THE dark dangers of owning your own business have been revealed, but a long-time Leeton business stalwart believes these can be overcome.
New research from the Bank of Queensland’s Business Balance Report discovered the vast emotional and psychological pressures faced by small-to-medium enterprise owners.
Among some of the alarming figures was one in 10 had been diagnosed with depression, stress or anxiety at some point as a result of running their own business.
More than a quarter of small business owners had been physically unwell as a result of operating their sole venture, while a further 17 per cent had sought the services of a psychologist to help them manage the daily pressures.
Leeton’s Bruce Washington is a long-time business owner and he said it could sometimes be difficult to manage a life-work balance.
However, it said it was crucial to have a life outside of work in order for a business to succeed.
Mr Washington’s family is well-known in the business community having been operating for a long period of time.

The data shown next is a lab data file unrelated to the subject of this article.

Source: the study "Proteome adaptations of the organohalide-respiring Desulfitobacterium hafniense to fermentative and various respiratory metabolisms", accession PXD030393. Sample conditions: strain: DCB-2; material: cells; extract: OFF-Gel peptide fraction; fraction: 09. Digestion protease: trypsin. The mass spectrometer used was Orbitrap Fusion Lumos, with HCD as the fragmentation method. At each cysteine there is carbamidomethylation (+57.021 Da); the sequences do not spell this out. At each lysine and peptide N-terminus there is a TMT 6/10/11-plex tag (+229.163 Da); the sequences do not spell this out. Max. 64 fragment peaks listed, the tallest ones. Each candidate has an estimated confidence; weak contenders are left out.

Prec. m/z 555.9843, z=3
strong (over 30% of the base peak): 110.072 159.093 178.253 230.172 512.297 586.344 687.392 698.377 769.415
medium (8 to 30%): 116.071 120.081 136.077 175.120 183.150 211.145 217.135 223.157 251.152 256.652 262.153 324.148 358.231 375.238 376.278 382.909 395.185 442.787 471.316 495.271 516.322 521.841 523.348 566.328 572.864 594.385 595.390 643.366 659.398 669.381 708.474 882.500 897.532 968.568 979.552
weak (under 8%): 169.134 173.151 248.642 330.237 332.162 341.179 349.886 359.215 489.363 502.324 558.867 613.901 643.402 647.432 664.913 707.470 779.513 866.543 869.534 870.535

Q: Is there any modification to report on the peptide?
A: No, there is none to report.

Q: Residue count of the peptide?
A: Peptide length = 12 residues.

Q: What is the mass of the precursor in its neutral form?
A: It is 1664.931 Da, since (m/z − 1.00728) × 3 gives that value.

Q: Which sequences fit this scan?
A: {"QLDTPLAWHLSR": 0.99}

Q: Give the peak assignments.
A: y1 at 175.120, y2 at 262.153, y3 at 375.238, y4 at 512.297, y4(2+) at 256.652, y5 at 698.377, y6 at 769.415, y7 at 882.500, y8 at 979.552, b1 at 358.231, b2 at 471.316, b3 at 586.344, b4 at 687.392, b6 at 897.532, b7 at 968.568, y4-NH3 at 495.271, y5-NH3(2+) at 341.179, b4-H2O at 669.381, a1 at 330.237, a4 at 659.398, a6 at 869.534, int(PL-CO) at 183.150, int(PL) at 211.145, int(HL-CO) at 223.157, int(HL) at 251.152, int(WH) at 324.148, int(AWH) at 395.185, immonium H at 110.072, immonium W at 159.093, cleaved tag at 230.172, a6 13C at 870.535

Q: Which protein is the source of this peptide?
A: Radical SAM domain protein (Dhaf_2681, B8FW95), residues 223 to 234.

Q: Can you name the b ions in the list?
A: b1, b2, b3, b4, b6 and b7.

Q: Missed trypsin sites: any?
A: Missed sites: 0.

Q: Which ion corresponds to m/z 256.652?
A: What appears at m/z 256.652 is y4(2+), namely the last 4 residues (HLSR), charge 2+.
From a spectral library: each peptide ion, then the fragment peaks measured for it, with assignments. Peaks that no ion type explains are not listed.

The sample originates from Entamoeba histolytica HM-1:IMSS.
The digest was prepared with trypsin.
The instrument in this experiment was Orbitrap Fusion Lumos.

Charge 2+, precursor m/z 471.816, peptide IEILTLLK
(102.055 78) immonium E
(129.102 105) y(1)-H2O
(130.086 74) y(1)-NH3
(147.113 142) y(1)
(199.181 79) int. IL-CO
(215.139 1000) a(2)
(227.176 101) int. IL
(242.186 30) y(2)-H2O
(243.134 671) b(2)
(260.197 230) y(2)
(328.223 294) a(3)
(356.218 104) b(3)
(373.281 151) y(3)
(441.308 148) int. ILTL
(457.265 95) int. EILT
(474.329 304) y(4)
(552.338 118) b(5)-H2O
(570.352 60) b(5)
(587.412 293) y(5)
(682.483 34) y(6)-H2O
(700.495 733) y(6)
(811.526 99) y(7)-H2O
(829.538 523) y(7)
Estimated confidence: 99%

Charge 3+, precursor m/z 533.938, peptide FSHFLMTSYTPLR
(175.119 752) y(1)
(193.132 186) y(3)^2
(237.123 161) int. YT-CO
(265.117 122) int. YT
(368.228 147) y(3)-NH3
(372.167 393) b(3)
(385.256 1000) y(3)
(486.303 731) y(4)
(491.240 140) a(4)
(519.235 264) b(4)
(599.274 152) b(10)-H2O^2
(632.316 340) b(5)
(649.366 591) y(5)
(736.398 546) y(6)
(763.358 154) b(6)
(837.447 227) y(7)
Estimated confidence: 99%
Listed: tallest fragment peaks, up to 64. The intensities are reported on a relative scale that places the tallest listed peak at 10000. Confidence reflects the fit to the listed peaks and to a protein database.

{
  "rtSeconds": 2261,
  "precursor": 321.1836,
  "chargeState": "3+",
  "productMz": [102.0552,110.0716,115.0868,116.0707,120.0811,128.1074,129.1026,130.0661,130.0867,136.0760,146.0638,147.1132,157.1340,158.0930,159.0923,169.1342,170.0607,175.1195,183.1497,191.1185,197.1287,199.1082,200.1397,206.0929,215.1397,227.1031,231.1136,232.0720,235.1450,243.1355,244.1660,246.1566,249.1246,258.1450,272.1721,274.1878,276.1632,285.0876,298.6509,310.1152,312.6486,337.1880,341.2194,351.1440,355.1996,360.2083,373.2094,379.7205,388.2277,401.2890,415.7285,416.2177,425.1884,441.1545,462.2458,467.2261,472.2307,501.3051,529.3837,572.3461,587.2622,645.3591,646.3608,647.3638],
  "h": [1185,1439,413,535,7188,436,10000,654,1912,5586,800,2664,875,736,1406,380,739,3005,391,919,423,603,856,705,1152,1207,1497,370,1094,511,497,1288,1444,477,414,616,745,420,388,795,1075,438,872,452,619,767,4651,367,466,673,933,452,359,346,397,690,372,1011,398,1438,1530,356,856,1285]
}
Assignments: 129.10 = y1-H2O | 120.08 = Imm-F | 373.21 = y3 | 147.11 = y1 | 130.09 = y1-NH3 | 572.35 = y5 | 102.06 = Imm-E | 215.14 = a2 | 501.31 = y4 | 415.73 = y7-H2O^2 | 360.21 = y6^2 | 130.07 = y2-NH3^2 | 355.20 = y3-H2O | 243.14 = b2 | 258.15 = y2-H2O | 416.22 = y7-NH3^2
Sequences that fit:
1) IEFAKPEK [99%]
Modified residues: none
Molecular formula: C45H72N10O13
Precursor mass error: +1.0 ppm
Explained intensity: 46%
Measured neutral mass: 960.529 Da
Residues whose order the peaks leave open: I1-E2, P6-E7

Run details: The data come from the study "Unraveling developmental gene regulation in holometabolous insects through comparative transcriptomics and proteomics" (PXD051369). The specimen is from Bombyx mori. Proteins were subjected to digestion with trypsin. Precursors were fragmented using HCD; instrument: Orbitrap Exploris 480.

“It can be hard sometimes … I do remember particularly when our children we young or babies it was a bit harder,” he said.
“You just have to adapt to your situation and make sure you’re trying to find the balance.
“If you need to call on a colleague for support, that’s what you do. We have been very lucky here in that sense.”
The report found 38 per cent of respondents had put plans to start a family or get married on hold because of their small business. More than a quarter delayed the purchase of a new home.
“You’ve still got to find a way to have a life outside of the business … I’ve always been involved in sporting clubs and that sort of thing, which is a good outlet,” Mr Washington said.
“In recent years I’ve been doing my cycling with a good group of people. You need to have friends and social circle that you can call on or talk to if you need to. Owning a business can be tough, but you can find the right balance, even if it does take time.”